Task force says Confederate monuments should stay at Capitol, but urges new memorials for African Americans

RALEIGH (WTVD) -- A task force appointed by North Carolina's governor is recommending against relocating three Confederate monuments from the State Capitol but also urges adding plaques and memorials honoring African-Americans.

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In three resolutions passed at a special meeting on Wednesday morning, the five-member Task Force roundly criticized the legacy of the Confederacy and blasted the movement's stances on race and slavery.

Members also blasted the circumstances that led to the dedication of the three monuments on the Capitol grounds: a tall obelisk of the Confederate Soldiers Monument outside the State Capitol was dedicated in 1895 while the Monument to the Women of the Confederacy was dedicated in 1914.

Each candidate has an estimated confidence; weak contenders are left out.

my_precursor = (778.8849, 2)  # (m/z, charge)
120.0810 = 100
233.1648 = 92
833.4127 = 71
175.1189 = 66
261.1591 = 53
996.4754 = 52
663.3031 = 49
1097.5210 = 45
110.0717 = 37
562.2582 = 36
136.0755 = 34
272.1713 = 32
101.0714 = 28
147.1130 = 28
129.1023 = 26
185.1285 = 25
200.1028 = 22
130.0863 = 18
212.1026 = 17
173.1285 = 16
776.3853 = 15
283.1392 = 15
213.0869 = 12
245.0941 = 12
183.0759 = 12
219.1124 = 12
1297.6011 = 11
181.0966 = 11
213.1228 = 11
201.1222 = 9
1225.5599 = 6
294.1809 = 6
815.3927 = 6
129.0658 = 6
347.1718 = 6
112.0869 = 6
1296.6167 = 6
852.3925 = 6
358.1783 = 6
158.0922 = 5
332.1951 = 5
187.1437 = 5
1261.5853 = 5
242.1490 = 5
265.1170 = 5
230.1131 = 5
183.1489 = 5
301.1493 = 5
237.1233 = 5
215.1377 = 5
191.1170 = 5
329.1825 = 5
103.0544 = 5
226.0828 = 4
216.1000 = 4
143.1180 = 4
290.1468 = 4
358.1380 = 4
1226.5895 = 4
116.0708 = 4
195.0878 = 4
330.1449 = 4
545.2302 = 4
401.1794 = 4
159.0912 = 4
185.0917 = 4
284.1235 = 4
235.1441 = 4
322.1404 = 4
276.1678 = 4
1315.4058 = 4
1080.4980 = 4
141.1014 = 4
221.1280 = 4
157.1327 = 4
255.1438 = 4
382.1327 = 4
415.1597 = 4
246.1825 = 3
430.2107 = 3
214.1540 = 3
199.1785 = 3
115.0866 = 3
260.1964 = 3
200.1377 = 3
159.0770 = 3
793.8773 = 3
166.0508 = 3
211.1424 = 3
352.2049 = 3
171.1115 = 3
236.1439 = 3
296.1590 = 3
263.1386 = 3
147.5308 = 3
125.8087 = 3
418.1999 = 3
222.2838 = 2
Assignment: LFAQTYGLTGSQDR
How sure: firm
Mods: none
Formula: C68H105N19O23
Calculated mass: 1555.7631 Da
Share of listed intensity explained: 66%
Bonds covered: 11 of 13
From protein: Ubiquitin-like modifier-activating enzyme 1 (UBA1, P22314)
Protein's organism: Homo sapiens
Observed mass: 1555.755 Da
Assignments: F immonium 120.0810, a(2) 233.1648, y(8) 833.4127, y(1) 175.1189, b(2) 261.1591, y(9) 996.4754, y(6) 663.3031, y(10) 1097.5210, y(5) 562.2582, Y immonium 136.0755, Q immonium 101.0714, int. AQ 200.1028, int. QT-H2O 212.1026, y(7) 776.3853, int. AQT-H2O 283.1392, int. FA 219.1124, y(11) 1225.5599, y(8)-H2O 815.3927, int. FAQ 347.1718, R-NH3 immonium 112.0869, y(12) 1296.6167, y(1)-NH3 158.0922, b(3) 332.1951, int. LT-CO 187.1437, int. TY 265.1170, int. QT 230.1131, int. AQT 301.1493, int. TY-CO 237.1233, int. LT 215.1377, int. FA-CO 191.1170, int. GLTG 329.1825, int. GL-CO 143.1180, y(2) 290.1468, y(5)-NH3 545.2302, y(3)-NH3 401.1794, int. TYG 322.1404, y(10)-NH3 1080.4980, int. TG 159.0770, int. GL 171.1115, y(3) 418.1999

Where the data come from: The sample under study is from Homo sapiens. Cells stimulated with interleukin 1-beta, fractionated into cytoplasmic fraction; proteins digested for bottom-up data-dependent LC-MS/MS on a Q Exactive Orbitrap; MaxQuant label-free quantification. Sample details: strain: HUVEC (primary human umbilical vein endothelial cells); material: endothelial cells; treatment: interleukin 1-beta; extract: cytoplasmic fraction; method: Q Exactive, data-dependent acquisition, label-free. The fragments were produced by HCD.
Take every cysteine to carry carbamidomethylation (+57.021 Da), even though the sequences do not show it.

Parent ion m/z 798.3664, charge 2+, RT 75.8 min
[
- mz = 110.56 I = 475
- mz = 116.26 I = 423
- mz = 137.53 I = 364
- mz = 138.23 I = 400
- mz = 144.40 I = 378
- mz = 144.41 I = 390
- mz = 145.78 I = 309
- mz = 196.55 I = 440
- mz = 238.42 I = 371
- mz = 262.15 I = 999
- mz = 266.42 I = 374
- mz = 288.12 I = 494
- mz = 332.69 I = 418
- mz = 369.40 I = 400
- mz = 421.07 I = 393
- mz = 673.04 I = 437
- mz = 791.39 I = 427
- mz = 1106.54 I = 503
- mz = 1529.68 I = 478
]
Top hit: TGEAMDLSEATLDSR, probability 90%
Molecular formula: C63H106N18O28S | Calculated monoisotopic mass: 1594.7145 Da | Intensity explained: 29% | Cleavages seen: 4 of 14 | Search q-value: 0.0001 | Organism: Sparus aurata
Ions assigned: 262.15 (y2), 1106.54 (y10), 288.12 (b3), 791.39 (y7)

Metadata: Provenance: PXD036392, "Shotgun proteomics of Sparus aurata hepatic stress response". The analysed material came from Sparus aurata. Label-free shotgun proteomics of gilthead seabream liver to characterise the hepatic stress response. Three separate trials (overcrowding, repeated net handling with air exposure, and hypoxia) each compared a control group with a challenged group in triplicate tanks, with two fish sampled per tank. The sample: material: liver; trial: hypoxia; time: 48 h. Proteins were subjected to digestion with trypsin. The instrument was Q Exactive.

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A third statue outside the Capitol, a memorial to Henry Lawson Wyatt, was dedicated in 1912. A native of Edgecombe County, Wyatt is purported to be the first Confederate Soldier killed in action.

Still, Ruffin said, members felt they were limited by a law passed by the Republican-led General Assembly which requires state approval for relocating any monuments.

The resolutions were later adopted by the full 11-member Historical Commission. All commissioners serve six-year terms and are nominated by the governor (four current members were nominated by Cooper, seven by former Gov. Pat McCrory).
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